gms | German Medical Science

GMS German Medical Science — an Interdisciplinary Journal

Association of the Scientific Medical Societies in Germany (AWMF)

ISSN 1612-3174

Bilateral rhabdoid meningioma mimicking glioma: an unusual occurrence

Beidseitiges Gliom-imitierendes rhabdoides Meningeom: ein seltener Fall

Case Report Neurology

  • Varsha Dalal - National Institute of Pathology, Indian Council of Medical Research (ICMR), New Delhi, India
  • corresponding author Fouzia Siraj - National Institute of Pathology, Indian Council of Medical Research (ICMR), New Delhi, India
  • Manveen Kaur - National Institute of Pathology, Indian Council of Medical Research (ICMR), New Delhi, India
  • K.B. Shankar - Department of Neurosurgery, Safdarjung Hospital, New Delhi, India
  • Avninder Singh - National Institute of Pathology, Indian Council of Medical Research (ICMR), New Delhi, India

GMS Ger Med Sci 2017;15:Doc12

doi: 10.3205/000253, urn:nbn:de:0183-0002533

Received: December 2, 2016
Revised: July 13, 2017
Published: August 14, 2017

© 2017 Dalal et al.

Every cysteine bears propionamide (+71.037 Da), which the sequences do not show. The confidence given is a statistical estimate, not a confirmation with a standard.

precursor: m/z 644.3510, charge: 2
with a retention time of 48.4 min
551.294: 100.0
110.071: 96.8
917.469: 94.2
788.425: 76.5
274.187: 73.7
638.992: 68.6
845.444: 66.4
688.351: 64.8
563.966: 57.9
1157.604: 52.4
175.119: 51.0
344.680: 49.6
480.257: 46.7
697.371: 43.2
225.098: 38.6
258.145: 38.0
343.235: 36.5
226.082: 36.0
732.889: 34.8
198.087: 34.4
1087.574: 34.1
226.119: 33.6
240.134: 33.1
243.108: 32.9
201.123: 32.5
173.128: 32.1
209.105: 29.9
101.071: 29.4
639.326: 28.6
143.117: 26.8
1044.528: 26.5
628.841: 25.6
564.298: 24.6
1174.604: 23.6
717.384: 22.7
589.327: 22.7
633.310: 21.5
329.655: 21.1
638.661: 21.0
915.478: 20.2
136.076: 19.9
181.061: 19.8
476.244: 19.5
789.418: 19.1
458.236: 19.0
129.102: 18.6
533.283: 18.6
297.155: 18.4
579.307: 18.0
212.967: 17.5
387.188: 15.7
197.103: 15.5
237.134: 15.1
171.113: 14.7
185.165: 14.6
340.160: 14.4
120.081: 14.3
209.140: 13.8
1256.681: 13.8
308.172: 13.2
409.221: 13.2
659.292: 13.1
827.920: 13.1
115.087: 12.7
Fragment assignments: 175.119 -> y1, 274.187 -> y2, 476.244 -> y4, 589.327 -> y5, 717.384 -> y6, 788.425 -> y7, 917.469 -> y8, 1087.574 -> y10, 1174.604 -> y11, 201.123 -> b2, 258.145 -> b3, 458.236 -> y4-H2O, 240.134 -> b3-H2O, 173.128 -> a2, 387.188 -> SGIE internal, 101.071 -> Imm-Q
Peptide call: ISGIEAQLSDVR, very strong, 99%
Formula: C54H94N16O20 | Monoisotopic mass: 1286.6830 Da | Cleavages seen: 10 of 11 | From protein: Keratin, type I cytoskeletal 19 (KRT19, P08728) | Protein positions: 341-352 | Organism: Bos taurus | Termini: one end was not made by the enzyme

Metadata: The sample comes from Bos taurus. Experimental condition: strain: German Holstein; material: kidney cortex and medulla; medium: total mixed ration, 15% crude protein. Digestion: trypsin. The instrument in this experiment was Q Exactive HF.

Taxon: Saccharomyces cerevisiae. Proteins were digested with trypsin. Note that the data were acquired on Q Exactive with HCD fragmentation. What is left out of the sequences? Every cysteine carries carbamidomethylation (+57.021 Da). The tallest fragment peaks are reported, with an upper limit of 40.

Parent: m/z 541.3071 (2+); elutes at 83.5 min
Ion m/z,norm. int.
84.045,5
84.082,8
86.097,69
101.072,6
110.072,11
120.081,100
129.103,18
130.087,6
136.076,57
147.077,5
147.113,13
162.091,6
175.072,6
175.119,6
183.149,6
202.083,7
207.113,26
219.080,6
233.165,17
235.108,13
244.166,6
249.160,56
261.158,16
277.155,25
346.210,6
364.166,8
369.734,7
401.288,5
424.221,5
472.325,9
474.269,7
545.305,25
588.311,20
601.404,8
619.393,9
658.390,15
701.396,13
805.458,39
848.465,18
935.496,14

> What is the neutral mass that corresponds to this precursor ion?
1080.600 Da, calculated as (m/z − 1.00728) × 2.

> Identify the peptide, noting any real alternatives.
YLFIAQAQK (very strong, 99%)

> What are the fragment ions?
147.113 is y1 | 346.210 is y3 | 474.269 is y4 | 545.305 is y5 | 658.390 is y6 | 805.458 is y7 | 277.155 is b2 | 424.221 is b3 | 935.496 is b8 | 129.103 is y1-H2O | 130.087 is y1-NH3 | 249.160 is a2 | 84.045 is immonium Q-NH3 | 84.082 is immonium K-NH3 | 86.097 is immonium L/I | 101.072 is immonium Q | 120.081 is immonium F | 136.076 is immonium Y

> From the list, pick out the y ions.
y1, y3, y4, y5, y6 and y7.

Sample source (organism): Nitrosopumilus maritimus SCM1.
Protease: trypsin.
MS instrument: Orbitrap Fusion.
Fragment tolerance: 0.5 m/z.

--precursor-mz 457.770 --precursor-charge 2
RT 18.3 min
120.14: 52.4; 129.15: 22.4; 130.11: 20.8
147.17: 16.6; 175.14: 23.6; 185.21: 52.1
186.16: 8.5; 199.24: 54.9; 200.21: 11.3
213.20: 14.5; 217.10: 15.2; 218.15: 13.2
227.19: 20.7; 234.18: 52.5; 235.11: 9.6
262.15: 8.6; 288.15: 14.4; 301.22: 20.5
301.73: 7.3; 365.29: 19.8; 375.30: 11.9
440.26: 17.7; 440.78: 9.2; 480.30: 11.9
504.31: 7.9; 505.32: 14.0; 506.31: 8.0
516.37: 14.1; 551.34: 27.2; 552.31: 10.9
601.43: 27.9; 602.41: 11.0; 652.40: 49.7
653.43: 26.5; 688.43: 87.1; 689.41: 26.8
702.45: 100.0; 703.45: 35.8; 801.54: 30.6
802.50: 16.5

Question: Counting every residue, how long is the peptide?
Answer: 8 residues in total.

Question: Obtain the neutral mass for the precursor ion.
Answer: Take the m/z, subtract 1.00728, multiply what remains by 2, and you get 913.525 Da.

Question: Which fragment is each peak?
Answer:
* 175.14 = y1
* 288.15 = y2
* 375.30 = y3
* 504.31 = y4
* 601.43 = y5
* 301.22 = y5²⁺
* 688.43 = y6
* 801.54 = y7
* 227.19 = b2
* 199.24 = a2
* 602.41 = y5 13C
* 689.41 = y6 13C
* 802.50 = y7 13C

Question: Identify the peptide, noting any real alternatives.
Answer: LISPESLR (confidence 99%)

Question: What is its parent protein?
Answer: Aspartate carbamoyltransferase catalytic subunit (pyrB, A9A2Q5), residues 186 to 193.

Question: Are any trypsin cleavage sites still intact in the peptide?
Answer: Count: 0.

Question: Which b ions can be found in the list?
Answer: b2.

This is an Open Access article distributed under the terms of the Creative Commons Attribution 4.0 License. See license information at


Rhabdoid meningioma is an infrequent variant of meningioma, introduced for the first time in the 2000 World Health Organization’s classification of tumors of the nervous system. Owing to its aggressive clinical course and high proliferative index, it has been classified as a grade III neoplasm. We describe a fifty-year-old male with headache, weakness of limbs, and altered sensorium. CT showed hetero-dense enhancing mass lesions in both right and left parietal areas raising suspicion of high grade glioma. Histopathologic and immunohistochemical examination revealed a tumor with features of rhabdoid meningioma. A review of literature did not reveal any bilateral occurrence of this tumor.

Keywords: bilateral, meningioma, rhabdoid